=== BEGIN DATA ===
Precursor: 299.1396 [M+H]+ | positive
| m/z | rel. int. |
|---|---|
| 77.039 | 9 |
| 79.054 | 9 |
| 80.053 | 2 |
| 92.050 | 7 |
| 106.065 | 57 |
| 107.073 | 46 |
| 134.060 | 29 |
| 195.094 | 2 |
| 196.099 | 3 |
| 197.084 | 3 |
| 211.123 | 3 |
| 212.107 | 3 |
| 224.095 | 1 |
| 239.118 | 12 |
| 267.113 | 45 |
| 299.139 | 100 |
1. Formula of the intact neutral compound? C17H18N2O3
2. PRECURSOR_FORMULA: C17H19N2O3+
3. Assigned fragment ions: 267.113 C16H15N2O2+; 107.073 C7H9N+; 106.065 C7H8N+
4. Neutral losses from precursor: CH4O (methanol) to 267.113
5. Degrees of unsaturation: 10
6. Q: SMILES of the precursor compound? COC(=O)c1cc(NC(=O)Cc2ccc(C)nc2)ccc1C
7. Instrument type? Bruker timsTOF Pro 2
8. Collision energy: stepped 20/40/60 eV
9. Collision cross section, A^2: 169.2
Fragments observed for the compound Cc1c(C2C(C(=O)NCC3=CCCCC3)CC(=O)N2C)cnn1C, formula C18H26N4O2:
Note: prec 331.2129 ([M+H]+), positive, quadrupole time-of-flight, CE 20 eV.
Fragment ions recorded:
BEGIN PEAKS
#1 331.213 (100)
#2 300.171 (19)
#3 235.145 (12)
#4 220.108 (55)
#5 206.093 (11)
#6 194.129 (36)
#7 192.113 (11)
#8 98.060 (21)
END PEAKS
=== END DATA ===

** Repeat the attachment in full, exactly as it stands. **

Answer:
Precursor: 299.1396 [M+H]+ | positive
| m/z | rel. int. |
|---|---|
| 77.039 | 9 |
| 79.054 | 9 |
| 80.053 | 2 |
| 92.050 | 7 |
| 106.065 | 57 |
| 107.073 | 46 |
| 134.060 | 29 |
| 195.094 | 2 |
| 196.099 | 3 |
| 197.084 | 3 |
| 211.123 | 3 |
| 212.107 | 3 |
| 224.095 | 1 |
| 239.118 | 12 |
| 267.113 | 45 |
| 299.139 | 100 |
1. Formula of the intact neutral compound? C17H18N2O3
2. PRECURSOR_FORMULA: C17H19N2O3+
3. Assigned fragment ions: 267.113 C16H15N2O2+; 107.073 C7H9N+; 106.065 C7H8N+
4. Neutral losses from precursor: CH4O (methanol) to 267.113
5. Degrees of unsaturation: 10
6. Q: SMILES of the precursor compound? COC(=O)c1cc(NC(=O)Cc2ccc(C)nc2)ccc1C
7. Instrument type? Bruker timsTOF Pro 2
8. Collision energy: stepped 20/40/60 eV
9. Collision cross section, A^2: 169.2
Fragments observed for the compound Cc1c(C2C(C(=O)NCC3=CCCCC3)CC(=O)N2C)cnn1C, formula C18H26N4O2:
Note: prec 331.2129 ([M+H]+), positive, quadrupole time-of-flight, CE 20 eV.
Fragment ions recorded:
BEGIN PEAKS
#1 331.213 (100)
#2 300.171 (19)
#3 235.145 (12)
#4 220.108 (55)
#5 206.093 (11)
#6 194.129 (36)
#7 192.113 (11)
#8 98.060 (21)
END PEAKS